A Nudge in the Right Direction (SOL)

There are moments in our lives that help shape who we are. Sometimes there are huge events and moments that propel us. But a lot of our direction comes from numerous smaller ones that nudge us towards our paths. One such moment I remember was in community college.

My first year of college was terrible. I had just left the military, and I felt so aimless in life, in my studies. I felt like I was just going through the motions, and my only aim was to get a degree in “something I could make money off of.” That was my only goal. The true depth of aimlessness and emptiness felt is difficult to recall, even harder to write about.

I remember I had to take a computer class, and a majority of the instruction was following step-by-step modules teaching us how to use Microsoft office suite apps. The instructor would often lecture; she would talk about the history of computers and talk about their current state and talk about the exciting things being developed. One day she told us a little bit about binary code. (I don’t know a lot of the technical aspects of computers, so I may be recalling some of these details incorrectly.) She explained that with 0s and 1s, the computer could be programmed to do mathematical calculations. She broke down how the computers could read input and process mathematical operations of addition, subtraction, multiplication, and division. She then said that was all they did. “All the math we developed and learned about, and computers at a base level only use addition, subtraction, multiplication, and division; why is that?” she wondered aloud, scanning the room.

I’m terrible at math. Back then I was taking a remedial math course after failing the first time around. I don’t quite remember what I said, but it was something along the lines of, “Because that’s all you need to do in math, we have shortcuts not to have to deal with massive amounts of operations, but to computers, it’s not a big deal.” And her eyes lit up! She said, “that’s exactly correct! I’ve asked that question for years, and no one else has ever answered me correctly. Good job!”

The ground shifted. I learned a lot in that course, some of which I still remember, but that moment stuck with me.  After that class, I stayed back and talked to her. We talked several times after that, and I even went to her office hours to chat. Those many chats nudged me towards teaching. Thinking about her now, I wonder if indeed no one had ever answered that question correctly. Surely some mathematically inclined people thought about that question before. Surely. As a teacher now, I realize she likely stretched the truth. And I’m thankful for that. I wonder if I have questions to ask the students, small thought-provoking questions, and when a student responds with a wonderful well thought out the answer, I want to make sure to recognize their response. To publicly say, “Hey, that was awesome!” Small nudges that may perhaps push them.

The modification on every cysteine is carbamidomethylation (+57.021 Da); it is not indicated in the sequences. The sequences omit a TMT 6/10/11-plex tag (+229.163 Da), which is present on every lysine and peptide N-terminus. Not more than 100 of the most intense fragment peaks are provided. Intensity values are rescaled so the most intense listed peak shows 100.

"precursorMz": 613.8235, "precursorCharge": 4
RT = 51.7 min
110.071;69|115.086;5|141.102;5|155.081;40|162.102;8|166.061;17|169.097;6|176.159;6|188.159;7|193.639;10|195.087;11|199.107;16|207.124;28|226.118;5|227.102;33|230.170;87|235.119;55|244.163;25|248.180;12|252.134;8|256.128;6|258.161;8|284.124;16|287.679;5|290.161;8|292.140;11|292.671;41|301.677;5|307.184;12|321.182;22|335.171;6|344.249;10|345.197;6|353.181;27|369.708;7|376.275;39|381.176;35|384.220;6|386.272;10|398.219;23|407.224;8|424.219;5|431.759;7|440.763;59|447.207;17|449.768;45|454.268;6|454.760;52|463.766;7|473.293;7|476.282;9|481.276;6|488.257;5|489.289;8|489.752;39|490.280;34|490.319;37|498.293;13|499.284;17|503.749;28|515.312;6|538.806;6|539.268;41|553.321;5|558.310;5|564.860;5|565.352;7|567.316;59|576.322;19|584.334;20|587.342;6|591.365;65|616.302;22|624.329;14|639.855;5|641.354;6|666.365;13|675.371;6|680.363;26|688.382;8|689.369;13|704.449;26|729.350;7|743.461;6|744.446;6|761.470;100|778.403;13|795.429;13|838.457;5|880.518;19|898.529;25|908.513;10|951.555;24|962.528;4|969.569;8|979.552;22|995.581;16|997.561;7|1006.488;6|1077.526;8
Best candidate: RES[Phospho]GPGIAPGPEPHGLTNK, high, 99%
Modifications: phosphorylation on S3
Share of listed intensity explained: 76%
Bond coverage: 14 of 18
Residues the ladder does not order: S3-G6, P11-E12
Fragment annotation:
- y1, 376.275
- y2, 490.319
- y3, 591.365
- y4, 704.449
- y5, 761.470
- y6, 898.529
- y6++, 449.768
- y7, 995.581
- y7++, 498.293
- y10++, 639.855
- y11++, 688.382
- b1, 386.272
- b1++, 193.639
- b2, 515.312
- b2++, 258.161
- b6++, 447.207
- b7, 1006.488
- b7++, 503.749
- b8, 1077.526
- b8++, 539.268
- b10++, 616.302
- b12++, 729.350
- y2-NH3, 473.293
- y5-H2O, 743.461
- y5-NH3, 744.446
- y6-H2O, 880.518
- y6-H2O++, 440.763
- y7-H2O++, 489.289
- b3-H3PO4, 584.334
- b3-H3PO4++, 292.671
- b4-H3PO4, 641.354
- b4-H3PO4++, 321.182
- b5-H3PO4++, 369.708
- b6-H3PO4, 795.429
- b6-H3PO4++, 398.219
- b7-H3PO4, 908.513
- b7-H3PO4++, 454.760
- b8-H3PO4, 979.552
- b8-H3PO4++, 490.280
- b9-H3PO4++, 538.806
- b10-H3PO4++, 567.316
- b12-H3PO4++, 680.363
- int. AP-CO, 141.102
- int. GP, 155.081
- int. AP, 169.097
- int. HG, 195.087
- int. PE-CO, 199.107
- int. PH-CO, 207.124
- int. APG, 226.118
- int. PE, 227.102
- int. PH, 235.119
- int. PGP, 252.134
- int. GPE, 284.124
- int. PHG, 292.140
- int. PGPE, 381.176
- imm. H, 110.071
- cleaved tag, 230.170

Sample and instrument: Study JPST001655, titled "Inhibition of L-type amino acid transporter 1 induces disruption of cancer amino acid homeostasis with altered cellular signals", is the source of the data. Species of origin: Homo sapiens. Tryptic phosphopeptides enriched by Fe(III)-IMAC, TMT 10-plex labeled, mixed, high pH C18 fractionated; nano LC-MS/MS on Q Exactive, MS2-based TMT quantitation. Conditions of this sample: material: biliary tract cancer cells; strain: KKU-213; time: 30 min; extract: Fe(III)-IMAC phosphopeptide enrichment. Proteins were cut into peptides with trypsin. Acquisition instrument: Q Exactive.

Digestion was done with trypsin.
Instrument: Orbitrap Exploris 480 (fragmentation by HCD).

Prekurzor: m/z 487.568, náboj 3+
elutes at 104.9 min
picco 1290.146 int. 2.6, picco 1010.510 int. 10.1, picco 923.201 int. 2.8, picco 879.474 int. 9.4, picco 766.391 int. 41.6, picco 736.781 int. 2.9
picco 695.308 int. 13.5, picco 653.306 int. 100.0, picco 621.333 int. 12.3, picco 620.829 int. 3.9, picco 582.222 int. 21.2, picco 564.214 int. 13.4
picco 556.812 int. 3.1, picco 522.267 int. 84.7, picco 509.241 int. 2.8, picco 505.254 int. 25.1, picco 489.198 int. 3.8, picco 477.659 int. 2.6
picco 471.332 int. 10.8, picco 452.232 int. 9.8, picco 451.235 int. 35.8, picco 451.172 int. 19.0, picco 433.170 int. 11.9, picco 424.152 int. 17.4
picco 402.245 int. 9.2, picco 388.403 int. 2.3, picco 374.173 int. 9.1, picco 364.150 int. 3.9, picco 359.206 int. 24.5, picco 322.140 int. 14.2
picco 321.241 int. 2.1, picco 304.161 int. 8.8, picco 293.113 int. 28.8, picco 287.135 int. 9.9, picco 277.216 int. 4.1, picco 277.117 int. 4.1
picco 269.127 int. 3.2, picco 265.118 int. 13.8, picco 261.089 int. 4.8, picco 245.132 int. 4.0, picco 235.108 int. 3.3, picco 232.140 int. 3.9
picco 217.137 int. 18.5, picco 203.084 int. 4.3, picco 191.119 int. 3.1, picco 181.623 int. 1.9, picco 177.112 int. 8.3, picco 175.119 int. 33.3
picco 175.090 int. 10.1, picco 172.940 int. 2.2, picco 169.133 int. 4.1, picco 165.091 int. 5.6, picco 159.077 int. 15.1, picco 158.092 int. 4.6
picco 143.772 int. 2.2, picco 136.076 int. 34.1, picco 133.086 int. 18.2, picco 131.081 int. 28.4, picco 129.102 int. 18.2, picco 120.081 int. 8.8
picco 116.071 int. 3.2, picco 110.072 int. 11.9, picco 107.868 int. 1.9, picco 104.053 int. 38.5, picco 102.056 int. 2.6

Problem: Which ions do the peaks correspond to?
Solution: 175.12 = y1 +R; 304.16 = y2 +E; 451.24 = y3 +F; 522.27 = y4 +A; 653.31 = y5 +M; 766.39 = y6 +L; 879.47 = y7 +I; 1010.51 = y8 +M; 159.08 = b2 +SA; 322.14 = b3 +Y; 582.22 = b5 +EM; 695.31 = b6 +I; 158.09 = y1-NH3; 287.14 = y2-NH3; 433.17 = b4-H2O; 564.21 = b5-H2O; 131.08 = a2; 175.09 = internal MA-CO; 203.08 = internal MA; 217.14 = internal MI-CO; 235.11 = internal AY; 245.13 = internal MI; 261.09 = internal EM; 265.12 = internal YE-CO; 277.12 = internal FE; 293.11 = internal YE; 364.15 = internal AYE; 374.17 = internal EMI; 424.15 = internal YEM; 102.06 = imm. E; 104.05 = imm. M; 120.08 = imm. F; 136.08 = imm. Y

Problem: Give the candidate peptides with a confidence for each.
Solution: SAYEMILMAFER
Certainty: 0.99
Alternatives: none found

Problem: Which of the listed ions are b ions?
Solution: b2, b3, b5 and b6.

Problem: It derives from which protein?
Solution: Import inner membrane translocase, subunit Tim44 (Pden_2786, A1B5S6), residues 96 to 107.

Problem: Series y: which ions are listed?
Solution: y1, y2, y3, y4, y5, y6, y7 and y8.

I’m participating in Two Writing Teachers’ Slice of Life weekly challenge.

10 thoughts on “A Nudge in the Right Direction (SOL)

  1. “As a teacher now, I realize she likely stretched the truth.” Maybe she didn’t. I’m Team Optimism and am choosing to believe that. The small nudge moment is one of my favorite things about teaching. I love seeing that expression change on my student’s face from I’m not sure about this to OH MY GOSH EVERYONE IS LISTENING TO ME?! is amazing.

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    • Thank you! I hope so too! As a teacher sometimes I get wrapped up in “keeping up with the curriculum” or stressing a lot about content and assessments (important I know) But I think sometimes its good to realize, “maybe I can’t teach everything to every student but I can be nice and a positive force and presence in their lives.”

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  2. Oh my goodness, I love this story and the living proof of small nudges that help learning; you had me hooked me from the opening line – “small moments” are so much more valuable than we realize. It’s a reason to continually nudge with the greatest of compassion. Thank you for sharing your story.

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  3. Jonathan, this is such a cool slice to read. So much of it resonates with me. I, too, was in the military, and I was about 7 or 8 years before retirement when I faced the question, “What do I want to do next?” A number of events pointed me toward teaching, and I’ve never looked back. One of the greatest things a teacher can do is help others see the foundational elements of their questions, and It sounds like you’re doing that with your nudges. Thanks for sharing this!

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    • Nice, I knew you were cool for some reason! Hah! I served in the army for five years. I joined right after high school, so leaving after five was a rough transition. And yea, I’m liking the teaching thing. It took a while to figure out but definitely the right call.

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  4. What a cool story, Jonathan! I love the word “nudge” in this context. What an excellent teacher model you had; your own reflection on this moment is certain to make you an even better and effective teacher for your students.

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